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  • Reconstructing Motherhood and Disability in an Age of "Perfect" Babies
  • Bonnie O. Dixson
Gail Heidi Landsman , Reconstructing Motherhood and Disability in an Age of "Perfect" Babies. Routledge: New York, 2009, 272 pp.

Anthropologists have recently begun to show more interest in applying ethnographic research methods to the analysis of the social and cultural contexts of disability. However, there is still much to be done in order to demonstrate anthropology's relevance to the study of physical and intellectual disability, the relationship between disability and reproductive technologies, and concepts of normality and abnormality. Gail Heidi Landsman's new book on finding meaning in motherhood in the U.S. when a child has a disability is a very important step in this direction. Landsman explains in her introduction that her monograph is

…about transformation, about the meanings mothers of "imperfect" children give to motherhood and to disability in an age in which infants are commodified and technology seems to hold out the promise of "perfect" babies. It is not a book about disabled people [End Page 837] but about the experience of, and possibilities residing in, mothers' ongoing reinterpretations of disability.

(p. 3)

By fulfilling this task, however, Landsman inadvertently speaks to broader cultural questions—deeply-rooted American values, ideals, and expectations surrounding the perceived boundaries of personhood, and the meanings ascribed to those who do not meet the standards. Ideas about personhood are indeed central to Landsman's analysis of the experiences of the mothers in her study: she argues that the " full" personhood of the disabled child is diminished, in conjunction with that of the mother—specifically, her social identity as a mother—her motherhood.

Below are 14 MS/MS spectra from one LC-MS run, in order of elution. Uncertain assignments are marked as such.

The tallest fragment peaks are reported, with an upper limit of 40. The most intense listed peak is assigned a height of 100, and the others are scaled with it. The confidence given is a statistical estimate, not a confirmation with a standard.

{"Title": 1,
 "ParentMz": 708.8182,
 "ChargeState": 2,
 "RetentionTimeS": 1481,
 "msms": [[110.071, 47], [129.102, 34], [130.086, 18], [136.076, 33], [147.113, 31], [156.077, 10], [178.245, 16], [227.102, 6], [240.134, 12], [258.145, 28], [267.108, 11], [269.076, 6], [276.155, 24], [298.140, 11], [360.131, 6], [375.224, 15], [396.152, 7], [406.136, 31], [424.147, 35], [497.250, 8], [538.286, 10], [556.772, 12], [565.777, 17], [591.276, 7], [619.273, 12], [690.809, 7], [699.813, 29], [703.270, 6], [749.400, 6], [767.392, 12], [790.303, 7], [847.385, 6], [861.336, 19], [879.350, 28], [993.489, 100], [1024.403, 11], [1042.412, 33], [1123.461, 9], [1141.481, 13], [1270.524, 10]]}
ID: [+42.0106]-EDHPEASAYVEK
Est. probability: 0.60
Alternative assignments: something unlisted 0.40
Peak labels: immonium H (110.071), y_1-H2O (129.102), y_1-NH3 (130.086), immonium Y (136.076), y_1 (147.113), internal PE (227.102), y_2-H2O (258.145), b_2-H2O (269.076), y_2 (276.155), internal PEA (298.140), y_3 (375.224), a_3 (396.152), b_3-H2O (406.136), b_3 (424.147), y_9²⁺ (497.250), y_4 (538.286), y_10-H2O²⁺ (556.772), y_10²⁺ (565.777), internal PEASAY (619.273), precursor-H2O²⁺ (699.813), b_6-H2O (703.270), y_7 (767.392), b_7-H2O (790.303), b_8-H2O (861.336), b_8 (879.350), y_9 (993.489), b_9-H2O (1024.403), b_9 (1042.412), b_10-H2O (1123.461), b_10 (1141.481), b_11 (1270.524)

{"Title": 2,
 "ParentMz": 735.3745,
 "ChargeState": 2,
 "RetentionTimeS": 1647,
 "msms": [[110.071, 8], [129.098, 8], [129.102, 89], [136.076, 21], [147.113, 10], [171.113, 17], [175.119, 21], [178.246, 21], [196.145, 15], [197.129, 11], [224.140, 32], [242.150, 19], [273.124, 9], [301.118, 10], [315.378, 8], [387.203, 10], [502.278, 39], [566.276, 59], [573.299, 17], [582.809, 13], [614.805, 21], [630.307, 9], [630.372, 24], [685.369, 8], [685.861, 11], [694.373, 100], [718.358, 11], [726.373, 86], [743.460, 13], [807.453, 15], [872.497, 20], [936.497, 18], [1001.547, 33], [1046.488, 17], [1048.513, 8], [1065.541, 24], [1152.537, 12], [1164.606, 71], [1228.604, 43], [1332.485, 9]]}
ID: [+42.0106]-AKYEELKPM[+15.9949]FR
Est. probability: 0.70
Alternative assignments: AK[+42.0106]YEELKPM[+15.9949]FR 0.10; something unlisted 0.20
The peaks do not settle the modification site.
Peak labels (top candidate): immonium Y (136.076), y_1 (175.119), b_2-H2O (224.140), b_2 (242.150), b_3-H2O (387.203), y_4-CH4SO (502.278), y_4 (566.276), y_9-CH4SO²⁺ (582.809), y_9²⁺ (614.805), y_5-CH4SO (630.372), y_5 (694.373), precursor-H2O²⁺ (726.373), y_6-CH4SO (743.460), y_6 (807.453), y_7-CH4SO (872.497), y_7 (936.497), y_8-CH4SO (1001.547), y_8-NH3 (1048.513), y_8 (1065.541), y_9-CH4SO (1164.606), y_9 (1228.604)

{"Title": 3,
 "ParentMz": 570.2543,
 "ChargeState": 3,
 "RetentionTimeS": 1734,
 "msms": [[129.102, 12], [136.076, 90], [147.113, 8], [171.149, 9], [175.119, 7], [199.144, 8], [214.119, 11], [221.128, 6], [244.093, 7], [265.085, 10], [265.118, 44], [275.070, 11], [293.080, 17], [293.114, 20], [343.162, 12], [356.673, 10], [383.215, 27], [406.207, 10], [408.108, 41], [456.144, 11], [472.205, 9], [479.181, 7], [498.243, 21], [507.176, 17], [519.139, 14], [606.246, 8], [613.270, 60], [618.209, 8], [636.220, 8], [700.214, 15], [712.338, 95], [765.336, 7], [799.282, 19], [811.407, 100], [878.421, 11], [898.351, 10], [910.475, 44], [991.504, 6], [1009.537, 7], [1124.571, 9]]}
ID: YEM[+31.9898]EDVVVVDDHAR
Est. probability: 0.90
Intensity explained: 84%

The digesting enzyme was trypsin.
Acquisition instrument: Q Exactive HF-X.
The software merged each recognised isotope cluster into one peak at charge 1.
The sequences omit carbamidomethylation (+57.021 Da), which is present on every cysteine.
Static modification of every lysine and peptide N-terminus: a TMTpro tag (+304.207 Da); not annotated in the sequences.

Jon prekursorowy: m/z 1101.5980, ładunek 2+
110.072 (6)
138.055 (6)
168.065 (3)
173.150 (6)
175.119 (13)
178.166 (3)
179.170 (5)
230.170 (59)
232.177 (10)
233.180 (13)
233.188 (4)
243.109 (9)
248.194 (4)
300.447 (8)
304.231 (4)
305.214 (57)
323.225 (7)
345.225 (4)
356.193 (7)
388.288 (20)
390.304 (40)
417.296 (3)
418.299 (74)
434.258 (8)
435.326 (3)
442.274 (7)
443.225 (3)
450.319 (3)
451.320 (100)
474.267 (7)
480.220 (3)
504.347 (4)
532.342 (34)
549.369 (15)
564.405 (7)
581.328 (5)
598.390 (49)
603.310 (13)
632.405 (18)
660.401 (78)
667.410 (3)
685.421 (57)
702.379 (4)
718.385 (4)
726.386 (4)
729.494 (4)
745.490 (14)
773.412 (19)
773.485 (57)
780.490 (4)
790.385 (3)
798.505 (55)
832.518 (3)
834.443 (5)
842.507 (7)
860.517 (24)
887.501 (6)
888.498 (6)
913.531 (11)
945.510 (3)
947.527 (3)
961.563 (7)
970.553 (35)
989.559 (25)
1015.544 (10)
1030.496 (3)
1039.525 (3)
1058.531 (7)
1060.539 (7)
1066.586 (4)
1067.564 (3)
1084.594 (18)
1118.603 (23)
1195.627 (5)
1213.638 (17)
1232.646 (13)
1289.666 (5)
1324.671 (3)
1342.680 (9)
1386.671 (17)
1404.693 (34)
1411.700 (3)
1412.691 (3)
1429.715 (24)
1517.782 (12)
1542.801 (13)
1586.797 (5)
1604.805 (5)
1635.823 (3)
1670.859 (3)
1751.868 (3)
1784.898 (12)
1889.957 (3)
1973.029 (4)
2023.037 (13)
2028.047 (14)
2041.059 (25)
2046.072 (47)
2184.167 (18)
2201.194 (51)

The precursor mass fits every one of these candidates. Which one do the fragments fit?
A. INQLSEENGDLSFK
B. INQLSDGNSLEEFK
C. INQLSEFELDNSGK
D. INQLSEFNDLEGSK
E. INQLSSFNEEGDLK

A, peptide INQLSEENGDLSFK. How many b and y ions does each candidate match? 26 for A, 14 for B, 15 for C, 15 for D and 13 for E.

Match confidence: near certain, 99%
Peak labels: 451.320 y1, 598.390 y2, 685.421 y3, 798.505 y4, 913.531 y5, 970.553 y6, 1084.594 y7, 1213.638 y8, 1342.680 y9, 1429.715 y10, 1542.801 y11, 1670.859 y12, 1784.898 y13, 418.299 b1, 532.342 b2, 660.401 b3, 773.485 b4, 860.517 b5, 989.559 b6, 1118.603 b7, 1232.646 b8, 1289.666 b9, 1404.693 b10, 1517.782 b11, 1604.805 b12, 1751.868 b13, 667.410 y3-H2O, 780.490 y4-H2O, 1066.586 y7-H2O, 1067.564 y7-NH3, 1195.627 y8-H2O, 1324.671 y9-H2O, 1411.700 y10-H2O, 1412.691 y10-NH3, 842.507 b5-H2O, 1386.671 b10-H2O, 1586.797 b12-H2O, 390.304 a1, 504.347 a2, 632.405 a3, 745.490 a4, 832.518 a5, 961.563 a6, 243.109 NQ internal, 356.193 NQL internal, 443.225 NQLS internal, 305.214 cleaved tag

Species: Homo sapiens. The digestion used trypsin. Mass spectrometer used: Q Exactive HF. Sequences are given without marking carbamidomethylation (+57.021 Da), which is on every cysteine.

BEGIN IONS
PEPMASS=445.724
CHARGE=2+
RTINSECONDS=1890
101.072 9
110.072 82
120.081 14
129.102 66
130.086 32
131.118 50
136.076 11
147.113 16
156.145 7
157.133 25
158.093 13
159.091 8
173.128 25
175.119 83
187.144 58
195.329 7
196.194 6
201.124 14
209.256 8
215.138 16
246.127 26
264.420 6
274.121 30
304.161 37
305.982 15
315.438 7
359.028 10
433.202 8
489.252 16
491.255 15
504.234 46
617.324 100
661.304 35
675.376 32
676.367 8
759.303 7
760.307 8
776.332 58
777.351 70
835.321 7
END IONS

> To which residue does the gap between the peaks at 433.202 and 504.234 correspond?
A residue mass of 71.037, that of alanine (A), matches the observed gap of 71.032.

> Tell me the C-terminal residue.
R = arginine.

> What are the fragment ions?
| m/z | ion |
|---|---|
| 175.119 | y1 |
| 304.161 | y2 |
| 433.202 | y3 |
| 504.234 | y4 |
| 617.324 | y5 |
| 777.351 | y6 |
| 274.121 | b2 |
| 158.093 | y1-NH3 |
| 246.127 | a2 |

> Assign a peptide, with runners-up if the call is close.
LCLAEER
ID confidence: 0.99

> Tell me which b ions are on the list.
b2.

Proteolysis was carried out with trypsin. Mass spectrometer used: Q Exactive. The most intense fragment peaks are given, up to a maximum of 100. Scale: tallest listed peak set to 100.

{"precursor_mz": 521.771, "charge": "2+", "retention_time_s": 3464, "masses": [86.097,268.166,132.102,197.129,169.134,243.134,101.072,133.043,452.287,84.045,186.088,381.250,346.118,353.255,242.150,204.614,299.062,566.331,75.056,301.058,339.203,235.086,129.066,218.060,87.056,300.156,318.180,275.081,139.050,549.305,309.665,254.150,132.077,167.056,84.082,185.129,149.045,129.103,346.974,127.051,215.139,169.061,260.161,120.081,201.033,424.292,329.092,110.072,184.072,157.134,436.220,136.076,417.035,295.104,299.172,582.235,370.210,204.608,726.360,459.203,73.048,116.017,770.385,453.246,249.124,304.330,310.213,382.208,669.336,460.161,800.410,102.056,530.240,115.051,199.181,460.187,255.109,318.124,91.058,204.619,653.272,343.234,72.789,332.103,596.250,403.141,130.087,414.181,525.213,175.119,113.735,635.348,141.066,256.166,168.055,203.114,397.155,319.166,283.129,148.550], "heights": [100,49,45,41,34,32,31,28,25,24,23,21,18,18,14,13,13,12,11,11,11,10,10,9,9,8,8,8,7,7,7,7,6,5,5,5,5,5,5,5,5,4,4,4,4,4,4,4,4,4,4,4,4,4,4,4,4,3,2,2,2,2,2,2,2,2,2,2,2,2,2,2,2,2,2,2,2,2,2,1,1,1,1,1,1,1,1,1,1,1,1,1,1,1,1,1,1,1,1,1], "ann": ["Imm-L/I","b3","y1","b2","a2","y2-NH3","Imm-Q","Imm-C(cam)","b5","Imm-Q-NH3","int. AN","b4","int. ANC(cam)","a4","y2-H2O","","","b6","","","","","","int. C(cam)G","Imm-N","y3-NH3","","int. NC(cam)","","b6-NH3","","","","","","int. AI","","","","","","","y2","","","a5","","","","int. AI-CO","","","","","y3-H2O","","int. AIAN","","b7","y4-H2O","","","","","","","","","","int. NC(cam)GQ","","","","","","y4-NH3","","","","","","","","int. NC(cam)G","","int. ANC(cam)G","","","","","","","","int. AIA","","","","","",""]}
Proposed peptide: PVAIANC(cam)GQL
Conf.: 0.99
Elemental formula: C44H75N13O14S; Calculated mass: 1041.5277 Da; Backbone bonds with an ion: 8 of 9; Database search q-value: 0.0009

Landsman conducted ethnographic research in Albany, NY in a Newborn Follow-up Program program at a major medical center that provided outpatient healthcare to babies and toddlers who were disabled or "at risk" for being diagnosed with a disability. Her data come from interviews with sixty of mothers whose children received care at the program as well as her observations of developmental evaluations. Conducting research during the earliest stages of diagnosis and treatment is a unique element to this study, and seemed to reveal a set of deeply held prejudices about abnormal children, as well as the process through which mothers begin to dismantle and reconstitute some of these ideals (about normalcy and ability to attain perfection) they themselves had once held. The vast majority of the women in her study were white, but varied in terms of other demographic criteria. The specific types of disability also ranged widely, from a concise physical condition such as a missing limb, to more ambiguous problems such as an observed developmental delay, perhaps following a premature birth or complication during birth. The range of physical, genetic, and neurological conditions adds an intriguing element to the study as well: while many of the biomedical and practical details may have differed, the mothers reiterated similar feelings and practices in regards to the social aspects of having an imperfect or abnormal child.

Early in the book, Landsman explores the burdensome web of social and emotional conflicts that mothers find themselves tangled within upon hearing their child has, or is at risk for, a lifelong disability. The contemporary American biomedical milieu prescribes certain behaviors for pregnant women that are intended to ensure the health of the baby. While few medical doctors would say that all mothers who avoid alcohol and cigarettes, for example, are certain to have a "normal" child, the reality is [End Page 838] that popular discourses on fetal health do promote a perception that mothers have the ability to control the health and "quality" of their unborn children. So when the majority of the mothers in Landsman's study had done "everything right" during pregnancy, and still found that the baby they had produced did not meet social standards of normality, such ideas about maternal responsibility led to serious internal conflicts. Mothers described feeling harshly judged by others, blamed for causing the disability by engaging in poor maternal behavior. The consistency of this sense of social stigma regarding the mothers' lack of prenatal responsibility demonstrates that these mothers' perceptions represent more than an oversensitivity or misunderstanding of...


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pp. 837-842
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